Forging a black British identity

I recently read about a book from historian, curator and artist Eddie Chambers (who was born in the UK to Jamaican parents) and I wanted to post about it here because it’s all about black British identity and its emergence over the decades from when black Caribbean people began emigrating to England in larger numbers from the 1950s until the present day.

Roots and Culture: Cultural Politics in the Making of Black Britain‘ (published at the end of 2016) explores how black people who came to the UK and their children who were born British, used various influences from the Caribbean and Africa to shape their UK identity, and in so doing created their own version of ‘British-ness’ which merged music, art, food, sport, fashion and all other aspects of life.

https://art.utexas.edu/about/people/eddie-chambers

Eddie Chambers. Copyright: University of Texas at Austin

According to Mr Chambers’ website the book “chronicles the extraordinary blend of social, political and cultural influences from the mid-1950s to late 1970s that gave rise to new heights of Black-British artistic expression in the 1980s. Eddie Chambers relates how and why during these decades “West Indians” became “Afro-Caribbeans,” and how in turn “Afro-Caribbeans” became “Black-British” – and the centrality of the arts to this important narrative.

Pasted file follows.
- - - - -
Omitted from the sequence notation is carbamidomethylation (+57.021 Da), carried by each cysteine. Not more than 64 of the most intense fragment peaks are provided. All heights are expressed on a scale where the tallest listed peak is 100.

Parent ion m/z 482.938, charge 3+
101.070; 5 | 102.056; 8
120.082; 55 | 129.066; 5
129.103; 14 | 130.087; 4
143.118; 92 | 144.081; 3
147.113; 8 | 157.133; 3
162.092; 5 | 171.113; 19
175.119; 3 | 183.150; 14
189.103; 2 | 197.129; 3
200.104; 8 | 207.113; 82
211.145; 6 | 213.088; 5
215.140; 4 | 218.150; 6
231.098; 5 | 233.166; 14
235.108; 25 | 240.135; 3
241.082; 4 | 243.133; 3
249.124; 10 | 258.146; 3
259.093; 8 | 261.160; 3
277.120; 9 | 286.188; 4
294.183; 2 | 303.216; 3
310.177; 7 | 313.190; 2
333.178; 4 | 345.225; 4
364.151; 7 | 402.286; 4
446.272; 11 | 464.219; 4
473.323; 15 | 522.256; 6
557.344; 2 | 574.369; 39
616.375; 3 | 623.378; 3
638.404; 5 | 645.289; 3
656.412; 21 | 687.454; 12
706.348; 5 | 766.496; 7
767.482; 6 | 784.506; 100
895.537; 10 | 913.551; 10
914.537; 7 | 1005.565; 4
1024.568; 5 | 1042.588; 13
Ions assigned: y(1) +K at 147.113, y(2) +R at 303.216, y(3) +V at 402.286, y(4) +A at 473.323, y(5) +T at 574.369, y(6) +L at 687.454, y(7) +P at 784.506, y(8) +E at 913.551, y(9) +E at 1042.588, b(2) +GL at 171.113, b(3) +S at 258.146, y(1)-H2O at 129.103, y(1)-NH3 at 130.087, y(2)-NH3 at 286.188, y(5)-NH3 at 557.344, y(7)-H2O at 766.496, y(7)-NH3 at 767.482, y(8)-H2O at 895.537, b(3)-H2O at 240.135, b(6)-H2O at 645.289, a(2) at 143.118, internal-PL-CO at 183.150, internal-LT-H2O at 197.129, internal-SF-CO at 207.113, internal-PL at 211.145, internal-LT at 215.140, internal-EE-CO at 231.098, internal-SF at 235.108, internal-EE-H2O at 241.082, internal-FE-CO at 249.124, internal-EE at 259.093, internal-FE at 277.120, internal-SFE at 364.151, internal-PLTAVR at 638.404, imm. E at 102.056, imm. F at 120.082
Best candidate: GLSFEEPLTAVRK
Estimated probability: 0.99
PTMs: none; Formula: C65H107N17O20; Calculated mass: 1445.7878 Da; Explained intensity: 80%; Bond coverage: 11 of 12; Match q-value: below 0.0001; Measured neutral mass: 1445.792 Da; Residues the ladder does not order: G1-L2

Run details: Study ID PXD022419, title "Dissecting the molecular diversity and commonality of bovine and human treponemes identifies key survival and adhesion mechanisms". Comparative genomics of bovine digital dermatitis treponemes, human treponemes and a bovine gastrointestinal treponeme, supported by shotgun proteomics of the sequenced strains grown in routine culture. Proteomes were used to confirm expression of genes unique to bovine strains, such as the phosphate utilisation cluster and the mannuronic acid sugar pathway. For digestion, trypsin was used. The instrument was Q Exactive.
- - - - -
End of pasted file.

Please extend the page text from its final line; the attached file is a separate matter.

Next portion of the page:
“The British Empire, migration, Rastafari, the Anti-Apartheid struggle, reggae music, dub poetry, the ascendance of the West Indies cricket team and the coming of Margaret Thatcher – all of these factors, and others, have had a part to play in the compelling story of how the African Diaspora transformed itself to give rise to Black Britain.”

Regular readers of this blog will know about my own struggle with being black and British so I think it’s a fascinating topic. As a child of Caribbean immigrants born in the UK I’m always happy to learn about the background to issues which probably impacted me during my childhood years, in some cases, without me even knowing.

I’m also always interested to discover how black people who came to the UK when there were not that many of us here, fought against the tide while creating space for their children to ‘fit in’. No doubt this would’ve been a difficult balancing act for many as they strove to remember where they had come from and what they had been through but also ‘assimilated’ into UK life.